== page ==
I just got an email forward from Lou Driever, band director emeritus at Northeastern High School, where I used to teach. Lou is a fantastic human being and was a mentor to me when it was my turn to get raked over the coals at Northeastern.
The message was from Francis Laws, who just retired from teaching low brass at Wright State University. I got to know Lou and Francis (“Buddy”) when we all played together in the Ohio Valley British Brass Band under the baton of Mr. Ed Nickol, a fixture in the world of school bands in western Ohio. The message said that Ed left band rehearsal early and died in the hospital last night.
People who know me know that I am a proponent of community musical ensembles. The idea of people just getting together to play and make music is one that brings me joy. When I played with the OVBBB, from 2000 to 2002, our musical product was of a high quality, and Ed got it out of us the old-fashioned way–by cracking the whip, and sometimes by hurting our feelings. I imagine rehearsals with Fritz Reiner to have been slightly less intense than our Thursday night sessions at Wright State used to be. Ed was hard to work with (or work for). People with thinner skins and less devotion to music than he had sometimes quit the band–often in mid-rehearsal. But even if he didn’t always remember that we were supposedly doing this for fun, Ed was someone whose band I wanted to play in. Ed was a yeller and a screamer and an all-around passionate person of a type that doesn’t make it as a music educator these days. People a little older than me and younger won’t sit still for the kind of martinet tactics that were a weekly feature of OVBBB rehearsals. As much as I try to be the musician that Ed was, I almost never want to be the type of person he was on the podium.
On the other hand, he was uncompromising, relentless and authentic. If it wasn’t worth doing right, it wasn’t worth doing for Ed. I have a CD of some recordings–of dubious technical quality, since they are of live performances–but they capture what it was like to play in the OVBBB: polished, taut, unashamed, and unafraid of difficult music, but always, always, music that was worthwhile. Even some of the garbage that we played became worthwhile because Ed would seek out the good in a well-arranged version of a bad piece of music. If it could be played well, it could be good music.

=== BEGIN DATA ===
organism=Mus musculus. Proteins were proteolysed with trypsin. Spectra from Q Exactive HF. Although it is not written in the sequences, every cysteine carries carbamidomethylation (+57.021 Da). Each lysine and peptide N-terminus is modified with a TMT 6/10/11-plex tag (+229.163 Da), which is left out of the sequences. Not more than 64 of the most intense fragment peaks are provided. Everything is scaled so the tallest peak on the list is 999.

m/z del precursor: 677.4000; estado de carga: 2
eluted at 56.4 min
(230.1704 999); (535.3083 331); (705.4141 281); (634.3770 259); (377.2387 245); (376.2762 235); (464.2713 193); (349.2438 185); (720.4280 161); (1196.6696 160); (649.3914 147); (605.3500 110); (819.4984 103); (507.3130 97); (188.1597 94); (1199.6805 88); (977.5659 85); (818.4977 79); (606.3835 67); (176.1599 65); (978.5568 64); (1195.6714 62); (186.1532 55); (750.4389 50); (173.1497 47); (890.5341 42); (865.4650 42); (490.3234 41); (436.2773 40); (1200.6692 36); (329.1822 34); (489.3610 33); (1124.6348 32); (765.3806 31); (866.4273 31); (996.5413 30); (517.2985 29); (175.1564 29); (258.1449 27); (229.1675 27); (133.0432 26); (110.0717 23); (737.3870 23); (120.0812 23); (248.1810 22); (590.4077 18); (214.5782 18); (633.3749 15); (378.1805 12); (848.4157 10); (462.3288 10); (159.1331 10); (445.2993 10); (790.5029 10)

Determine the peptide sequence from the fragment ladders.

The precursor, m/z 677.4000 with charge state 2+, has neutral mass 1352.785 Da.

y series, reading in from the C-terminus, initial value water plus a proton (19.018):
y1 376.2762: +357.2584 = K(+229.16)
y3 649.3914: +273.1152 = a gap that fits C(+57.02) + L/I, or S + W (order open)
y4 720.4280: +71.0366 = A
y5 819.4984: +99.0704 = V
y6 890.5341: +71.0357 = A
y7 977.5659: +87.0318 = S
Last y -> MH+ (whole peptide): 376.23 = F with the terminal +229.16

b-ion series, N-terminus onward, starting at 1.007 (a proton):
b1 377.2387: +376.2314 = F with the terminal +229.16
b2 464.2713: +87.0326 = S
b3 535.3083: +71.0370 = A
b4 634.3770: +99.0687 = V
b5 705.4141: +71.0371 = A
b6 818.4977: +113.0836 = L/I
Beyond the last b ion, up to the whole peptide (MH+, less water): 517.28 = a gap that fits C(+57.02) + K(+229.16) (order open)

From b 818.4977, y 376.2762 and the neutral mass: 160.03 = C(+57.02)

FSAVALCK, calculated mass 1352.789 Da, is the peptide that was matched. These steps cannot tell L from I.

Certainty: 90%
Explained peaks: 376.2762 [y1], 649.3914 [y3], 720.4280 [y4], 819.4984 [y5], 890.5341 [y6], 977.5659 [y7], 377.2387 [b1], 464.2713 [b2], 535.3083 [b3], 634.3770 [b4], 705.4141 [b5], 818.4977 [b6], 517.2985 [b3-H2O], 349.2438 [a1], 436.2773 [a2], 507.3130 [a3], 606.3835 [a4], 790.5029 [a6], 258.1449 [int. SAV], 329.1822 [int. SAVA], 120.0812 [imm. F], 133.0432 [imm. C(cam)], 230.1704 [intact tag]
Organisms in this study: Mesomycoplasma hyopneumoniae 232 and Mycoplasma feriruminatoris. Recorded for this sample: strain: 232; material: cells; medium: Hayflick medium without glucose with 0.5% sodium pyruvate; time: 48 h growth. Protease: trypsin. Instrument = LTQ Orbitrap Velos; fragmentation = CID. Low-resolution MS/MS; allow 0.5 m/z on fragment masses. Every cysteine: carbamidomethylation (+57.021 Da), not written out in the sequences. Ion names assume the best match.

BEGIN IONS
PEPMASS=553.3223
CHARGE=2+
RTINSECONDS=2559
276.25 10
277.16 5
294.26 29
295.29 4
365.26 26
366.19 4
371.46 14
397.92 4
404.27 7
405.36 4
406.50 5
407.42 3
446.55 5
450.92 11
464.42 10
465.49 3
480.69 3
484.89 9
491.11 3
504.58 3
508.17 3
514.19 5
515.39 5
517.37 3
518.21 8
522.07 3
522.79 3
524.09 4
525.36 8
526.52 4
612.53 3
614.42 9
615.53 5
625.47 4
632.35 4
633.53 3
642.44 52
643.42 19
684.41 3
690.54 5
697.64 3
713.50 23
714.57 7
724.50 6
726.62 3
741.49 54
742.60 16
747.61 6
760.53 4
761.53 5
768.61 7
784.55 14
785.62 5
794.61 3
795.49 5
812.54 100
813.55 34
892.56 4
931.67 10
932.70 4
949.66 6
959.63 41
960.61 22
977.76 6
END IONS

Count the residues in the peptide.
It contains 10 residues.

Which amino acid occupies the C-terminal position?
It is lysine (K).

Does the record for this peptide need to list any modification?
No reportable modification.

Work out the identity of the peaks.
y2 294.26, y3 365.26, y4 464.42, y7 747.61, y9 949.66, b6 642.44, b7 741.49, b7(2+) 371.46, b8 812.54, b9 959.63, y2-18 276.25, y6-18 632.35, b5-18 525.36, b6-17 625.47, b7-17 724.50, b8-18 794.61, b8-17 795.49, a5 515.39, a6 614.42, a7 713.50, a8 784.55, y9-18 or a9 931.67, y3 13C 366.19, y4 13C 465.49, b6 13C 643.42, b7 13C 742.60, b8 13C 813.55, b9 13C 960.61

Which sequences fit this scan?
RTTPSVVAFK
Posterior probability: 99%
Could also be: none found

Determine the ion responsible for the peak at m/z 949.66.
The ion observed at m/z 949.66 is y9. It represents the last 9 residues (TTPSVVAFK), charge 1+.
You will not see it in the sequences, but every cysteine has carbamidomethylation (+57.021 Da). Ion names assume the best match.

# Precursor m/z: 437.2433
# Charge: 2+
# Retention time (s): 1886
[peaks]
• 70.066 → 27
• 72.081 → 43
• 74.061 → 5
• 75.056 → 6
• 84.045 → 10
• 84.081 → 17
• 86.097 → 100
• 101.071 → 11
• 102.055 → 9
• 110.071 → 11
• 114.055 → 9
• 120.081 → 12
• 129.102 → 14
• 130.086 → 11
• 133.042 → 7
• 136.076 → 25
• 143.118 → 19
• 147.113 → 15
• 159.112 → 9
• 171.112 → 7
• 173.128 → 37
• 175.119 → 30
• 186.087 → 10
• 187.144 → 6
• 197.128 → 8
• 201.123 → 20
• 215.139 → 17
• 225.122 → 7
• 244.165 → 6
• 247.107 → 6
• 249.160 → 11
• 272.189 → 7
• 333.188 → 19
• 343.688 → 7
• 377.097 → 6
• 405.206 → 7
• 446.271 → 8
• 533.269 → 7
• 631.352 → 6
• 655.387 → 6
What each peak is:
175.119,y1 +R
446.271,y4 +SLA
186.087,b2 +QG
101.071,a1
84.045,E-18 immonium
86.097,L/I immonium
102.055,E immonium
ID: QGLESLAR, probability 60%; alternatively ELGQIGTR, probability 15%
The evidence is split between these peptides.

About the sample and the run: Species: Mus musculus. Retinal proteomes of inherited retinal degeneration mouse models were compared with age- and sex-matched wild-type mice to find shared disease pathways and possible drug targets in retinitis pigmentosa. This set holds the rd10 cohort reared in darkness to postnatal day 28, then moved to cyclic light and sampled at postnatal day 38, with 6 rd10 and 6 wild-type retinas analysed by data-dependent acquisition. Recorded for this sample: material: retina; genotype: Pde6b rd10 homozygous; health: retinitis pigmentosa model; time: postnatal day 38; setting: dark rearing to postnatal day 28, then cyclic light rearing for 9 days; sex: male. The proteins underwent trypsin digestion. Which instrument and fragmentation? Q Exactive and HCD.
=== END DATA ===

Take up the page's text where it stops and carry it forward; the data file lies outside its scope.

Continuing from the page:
This is exactly the reason I encourage non-students to play in the band at OPSU. Between Ed’s group on Thursday nights and another group, the Sinclair Community College Wind Symphony, on Wednesdays, the practice of community music-making brought me out of my shell, gave me someplace to go, someplace to play, and sometimes, a reason to keep going through the rest of the week during my time in Springfield. Without those places to just make music, I might have drifted off into some other career entirely.
I also learned how to “do” marches from Ed–how to hose them out and make them into musical entities that are exciting and fun to play instead of the drudgery many think them to be. I don’t see how someone can be a band director in America without knowing how to rehearse and conduct a march, and I didn’t learn that in college–I learned it from Ed.
Ed also encouraged me in composition, a little bit, and certainly without knowing where it would lead. I showed him a piece called See No Evil, Hear No Evil, and he was all set to read it one Thursday night, but had mislaid the parts. Someday, I hope that piece will get played, but the fact that he was willing to look at it gave me hope that I could write music for groups other than the ones I directed.
When I left the OVBBB to move out of town, I didn’t do a good job of keeping in touch. A year later, when I asked Ed for a reference for graduate school, he turned me down, saying that he didn’t know me and my work well enough. I never really made any effort after that, but I wish I had.
Somewhere–I hope in heaven, but I’m not completely sure–Ed is cracking the whip for the best band you ever heard and getting them to play better than they think they need to. It might be “The Melody Shop” or just Mike Gallehue’s “ragged” arrangement of “Salvation is Created.” It sounds glorious. Play the snot out of it, Ed.